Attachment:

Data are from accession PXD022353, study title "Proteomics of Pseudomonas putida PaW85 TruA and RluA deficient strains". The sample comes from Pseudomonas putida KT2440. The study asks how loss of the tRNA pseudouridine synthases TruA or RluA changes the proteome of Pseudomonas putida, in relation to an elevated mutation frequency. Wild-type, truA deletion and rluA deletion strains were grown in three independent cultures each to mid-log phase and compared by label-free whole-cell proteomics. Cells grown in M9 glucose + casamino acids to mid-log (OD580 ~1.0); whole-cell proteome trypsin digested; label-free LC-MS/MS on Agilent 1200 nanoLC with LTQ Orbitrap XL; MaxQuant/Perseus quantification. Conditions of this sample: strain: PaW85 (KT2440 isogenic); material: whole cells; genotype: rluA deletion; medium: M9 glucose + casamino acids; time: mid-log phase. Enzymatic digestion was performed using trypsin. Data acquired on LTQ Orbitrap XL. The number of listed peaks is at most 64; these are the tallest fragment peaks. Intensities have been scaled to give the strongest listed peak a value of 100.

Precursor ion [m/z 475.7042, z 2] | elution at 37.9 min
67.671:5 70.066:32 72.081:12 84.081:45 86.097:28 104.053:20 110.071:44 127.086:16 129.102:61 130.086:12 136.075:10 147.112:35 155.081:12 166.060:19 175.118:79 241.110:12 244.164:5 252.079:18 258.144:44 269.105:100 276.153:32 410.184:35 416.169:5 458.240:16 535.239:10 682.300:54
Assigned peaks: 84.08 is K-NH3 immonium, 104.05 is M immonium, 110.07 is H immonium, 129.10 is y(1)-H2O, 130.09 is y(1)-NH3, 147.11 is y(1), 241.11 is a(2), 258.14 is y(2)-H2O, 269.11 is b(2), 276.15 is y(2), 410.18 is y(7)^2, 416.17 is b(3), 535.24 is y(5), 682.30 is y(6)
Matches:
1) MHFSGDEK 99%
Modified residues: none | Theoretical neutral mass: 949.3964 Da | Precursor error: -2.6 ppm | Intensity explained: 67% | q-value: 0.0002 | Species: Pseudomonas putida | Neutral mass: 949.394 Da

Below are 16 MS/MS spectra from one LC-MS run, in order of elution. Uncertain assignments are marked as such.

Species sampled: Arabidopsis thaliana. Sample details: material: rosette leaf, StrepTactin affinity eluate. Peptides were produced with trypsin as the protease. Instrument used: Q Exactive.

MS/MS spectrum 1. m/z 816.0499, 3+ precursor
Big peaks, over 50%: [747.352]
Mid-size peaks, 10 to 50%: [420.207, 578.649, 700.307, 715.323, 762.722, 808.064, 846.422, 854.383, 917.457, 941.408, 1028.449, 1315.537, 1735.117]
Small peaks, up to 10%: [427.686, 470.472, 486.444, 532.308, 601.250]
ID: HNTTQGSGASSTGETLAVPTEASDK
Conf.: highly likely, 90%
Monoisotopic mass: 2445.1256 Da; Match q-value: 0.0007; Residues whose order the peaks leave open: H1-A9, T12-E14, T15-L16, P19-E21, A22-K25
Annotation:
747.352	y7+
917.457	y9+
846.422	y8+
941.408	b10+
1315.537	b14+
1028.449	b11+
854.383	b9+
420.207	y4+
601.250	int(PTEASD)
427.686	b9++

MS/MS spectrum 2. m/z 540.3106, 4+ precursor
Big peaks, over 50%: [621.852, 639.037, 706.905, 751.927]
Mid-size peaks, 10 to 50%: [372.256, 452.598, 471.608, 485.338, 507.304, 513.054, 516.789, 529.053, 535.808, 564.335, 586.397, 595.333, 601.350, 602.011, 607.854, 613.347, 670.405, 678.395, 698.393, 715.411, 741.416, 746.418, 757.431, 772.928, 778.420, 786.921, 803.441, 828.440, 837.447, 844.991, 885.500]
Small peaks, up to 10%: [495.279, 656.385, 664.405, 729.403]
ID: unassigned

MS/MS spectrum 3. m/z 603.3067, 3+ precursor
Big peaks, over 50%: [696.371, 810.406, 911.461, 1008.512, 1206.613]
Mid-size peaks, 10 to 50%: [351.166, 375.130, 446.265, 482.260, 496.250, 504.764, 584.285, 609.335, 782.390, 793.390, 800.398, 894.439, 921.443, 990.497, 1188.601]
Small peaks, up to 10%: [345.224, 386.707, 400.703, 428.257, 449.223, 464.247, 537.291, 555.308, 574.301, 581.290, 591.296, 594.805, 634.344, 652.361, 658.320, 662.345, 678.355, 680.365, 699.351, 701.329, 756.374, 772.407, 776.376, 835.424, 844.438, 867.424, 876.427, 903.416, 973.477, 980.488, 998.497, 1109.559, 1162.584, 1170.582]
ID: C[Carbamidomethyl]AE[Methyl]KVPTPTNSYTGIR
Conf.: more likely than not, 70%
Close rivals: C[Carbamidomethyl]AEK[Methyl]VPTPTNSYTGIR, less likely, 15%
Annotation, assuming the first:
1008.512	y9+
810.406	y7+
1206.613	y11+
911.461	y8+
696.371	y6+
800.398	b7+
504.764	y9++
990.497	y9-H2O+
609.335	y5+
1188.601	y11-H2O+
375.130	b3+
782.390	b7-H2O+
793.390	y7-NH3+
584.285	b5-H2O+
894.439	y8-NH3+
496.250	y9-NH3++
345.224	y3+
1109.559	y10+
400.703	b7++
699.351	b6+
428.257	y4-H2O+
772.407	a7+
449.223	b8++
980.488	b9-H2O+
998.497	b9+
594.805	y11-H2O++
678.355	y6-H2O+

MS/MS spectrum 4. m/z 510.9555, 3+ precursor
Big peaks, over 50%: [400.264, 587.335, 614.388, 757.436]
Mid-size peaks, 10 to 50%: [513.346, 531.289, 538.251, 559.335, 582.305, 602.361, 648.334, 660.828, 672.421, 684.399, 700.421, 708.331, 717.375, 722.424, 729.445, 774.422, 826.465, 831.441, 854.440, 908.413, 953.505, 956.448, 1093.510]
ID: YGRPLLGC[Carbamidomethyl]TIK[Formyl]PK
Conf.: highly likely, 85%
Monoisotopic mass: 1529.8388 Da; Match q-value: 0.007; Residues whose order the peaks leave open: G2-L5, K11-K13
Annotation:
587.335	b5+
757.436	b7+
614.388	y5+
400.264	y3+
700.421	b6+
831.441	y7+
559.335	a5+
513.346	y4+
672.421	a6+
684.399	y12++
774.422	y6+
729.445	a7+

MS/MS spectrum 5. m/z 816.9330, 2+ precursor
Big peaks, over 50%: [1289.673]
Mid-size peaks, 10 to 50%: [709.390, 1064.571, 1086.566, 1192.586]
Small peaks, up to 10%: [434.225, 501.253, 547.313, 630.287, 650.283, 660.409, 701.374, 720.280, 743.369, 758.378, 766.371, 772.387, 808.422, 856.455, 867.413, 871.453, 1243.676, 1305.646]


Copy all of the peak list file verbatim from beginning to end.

Data are from accession PXD022353, study title "Proteomics of Pseudomonas putida PaW85 TruA and RluA deficient strains". The sample comes from Pseudomonas putida KT2440. The study asks how loss of the tRNA pseudouridine synthases TruA or RluA changes the proteome of Pseudomonas putida, in relation to an elevated mutation frequency. Wild-type, truA deletion and rluA deletion strains were grown in three independent cultures each to mid-log phase and compared by label-free whole-cell proteomics. Cells grown in M9 glucose + casamino acids to mid-log (OD580 ~1.0); whole-cell proteome trypsin digested; label-free LC-MS/MS on Agilent 1200 nanoLC with LTQ Orbitrap XL; MaxQuant/Perseus quantification. Conditions of this sample: strain: PaW85 (KT2440 isogenic); material: whole cells; genotype: rluA deletion; medium: M9 glucose + casamino acids; time: mid-log phase. Enzymatic digestion was performed using trypsin. Data acquired on LTQ Orbitrap XL. The number of listed peaks is at most 64; these are the tallest fragment peaks. Intensities have been scaled to give the strongest listed peak a value of 100.

Precursor ion [m/z 475.7042, z 2] | elution at 37.9 min
67.671:5 70.066:32 72.081:12 84.081:45 86.097:28 104.053:20 110.071:44 127.086:16 129.102:61 130.086:12 136.075:10 147.112:35 155.081:12 166.060:19 175.118:79 241.110:12 244.164:5 252.079:18 258.144:44 269.105:100 276.153:32 410.184:35 416.169:5 458.240:16 535.239:10 682.300:54
Assigned peaks: 84.08 is K-NH3 immonium, 104.05 is M immonium, 110.07 is H immonium, 129.10 is y(1)-H2O, 130.09 is y(1)-NH3, 147.11 is y(1), 241.11 is a(2), 258.14 is y(2)-H2O, 269.11 is b(2), 276.15 is y(2), 410.18 is y(7)^2, 416.17 is b(3), 535.24 is y(5), 682.30 is y(6)
Matches:
1) MHFSGDEK 99%
Modified residues: none | Theoretical neutral mass: 949.3964 Da | Precursor error: -2.6 ppm | Intensity explained: 67% | q-value: 0.0002 | Species: Pseudomonas putida | Neutral mass: 949.394 Da

Below are 16 MS/MS spectra from one LC-MS run, in order of elution. Uncertain assignments are marked as such.

Species sampled: Arabidopsis thaliana. Sample details: material: rosette leaf, StrepTactin affinity eluate. Peptides were produced with trypsin as the protease. Instrument used: Q Exactive.

MS/MS spectrum 1. m/z 816.0499, 3+ precursor
Big peaks, over 50%: [747.352]
Mid-size peaks, 10 to 50%: [420.207, 578.649, 700.307, 715.323, 762.722, 808.064, 846.422, 854.383, 917.457, 941.408, 1028.449, 1315.537, 1735.117]
Small peaks, up to 10%: [427.686, 470.472, 486.444, 532.308, 601.250]
ID: HNTTQGSGASSTGETLAVPTEASDK
Conf.: highly likely, 90%
Monoisotopic mass: 2445.1256 Da; Match q-value: 0.0007; Residues whose order the peaks leave open: H1-A9, T12-E14, T15-L16, P19-E21, A22-K25
Annotation:
747.352	y7+
917.457	y9+
846.422	y8+
941.408	b10+
1315.537	b14+
1028.449	b11+
854.383	b9+
420.207	y4+
601.250	int(PTEASD)
427.686	b9++

MS/MS spectrum 2. m/z 540.3106, 4+ precursor
Big peaks, over 50%: [621.852, 639.037, 706.905, 751.927]
Mid-size peaks, 10 to 50%: [372.256, 452.598, 471.608, 485.338, 507.304, 513.054, 516.789, 529.053, 535.808, 564.335, 586.397, 595.333, 601.350, 602.011, 607.854, 613.347, 670.405, 678.395, 698.393, 715.411, 741.416, 746.418, 757.431, 772.928, 778.420, 786.921, 803.441, 828.440, 837.447, 844.991, 885.500]
Small peaks, up to 10%: [495.279, 656.385, 664.405, 729.403]
ID: unassigned

MS/MS spectrum 3. m/z 603.3067, 3+ precursor
Big peaks, over 50%: [696.371, 810.406, 911.461, 1008.512, 1206.613]
Mid-size peaks, 10 to 50%: [351.166, 375.130, 446.265, 482.260, 496.250, 504.764, 584.285, 609.335, 782.390, 793.390, 800.398, 894.439, 921.443, 990.497, 1188.601]
Small peaks, up to 10%: [345.224, 386.707, 400.703, 428.257, 449.223, 464.247, 537.291, 555.308, 574.301, 581.290, 591.296, 594.805, 634.344, 652.361, 658.320, 662.345, 678.355, 680.365, 699.351, 701.329, 756.374, 772.407, 776.376, 835.424, 844.438, 867.424, 876.427, 903.416, 973.477, 980.488, 998.497, 1109.559, 1162.584, 1170.582]
ID: C[Carbamidomethyl]AE[Methyl]KVPTPTNSYTGIR
Conf.: more likely than not, 70%
Close rivals: C[Carbamidomethyl]AEK[Methyl]VPTPTNSYTGIR, less likely, 15%
Annotation, assuming the first:
1008.512	y9+
810.406	y7+
1206.613	y11+
911.461	y8+
696.371	y6+
800.398	b7+
504.764	y9++
990.497	y9-H2O+
609.335	y5+
1188.601	y11-H2O+
375.130	b3+
782.390	b7-H2O+
793.390	y7-NH3+
584.285	b5-H2O+
894.439	y8-NH3+
496.250	y9-NH3++
345.224	y3+
1109.559	y10+
400.703	b7++
699.351	b6+
428.257	y4-H2O+
772.407	a7+
449.223	b8++
980.488	b9-H2O+
998.497	b9+
594.805	y11-H2O++
678.355	y6-H2O+

MS/MS spectrum 4. m/z 510.9555, 3+ precursor
Big peaks, over 50%: [400.264, 587.335, 614.388, 757.436]
Mid-size peaks, 10 to 50%: [513.346, 531.289, 538.251, 559.335, 582.305, 602.361, 648.334, 660.828, 672.421, 684.399, 700.421, 708.331, 717.375, 722.424, 729.445, 774.422, 826.465, 831.441, 854.440, 908.413, 953.505, 956.448, 1093.510]
ID: YGRPLLGC[Carbamidomethyl]TIK[Formyl]PK
Conf.: highly likely, 85%
Monoisotopic mass: 1529.8388 Da; Match q-value: 0.007; Residues whose order the peaks leave open: G2-L5, K11-K13
Annotation:
587.335	b5+
757.436	b7+
614.388	y5+
400.264	y3+
700.421	b6+
831.441	y7+
559.335	a5+
513.346	y4+
672.421	a6+
684.399	y12++
774.422	y6+
729.445	a7+

MS/MS spectrum 5. m/z 816.9330, 2+ precursor
Big peaks, over 50%: [1289.673]
Mid-size peaks, 10 to 50%: [709.390, 1064.571, 1086.566, 1192.586]
Small peaks, up to 10%: [434.225, 501.253, 547.313, 630.287, 650.283, 660.409, 701.374, 720.280, 743.369, 758.378, 766.371, 772.387, 808.422, 856.455, 867.413, 871.453, 1243.676, 1305.646]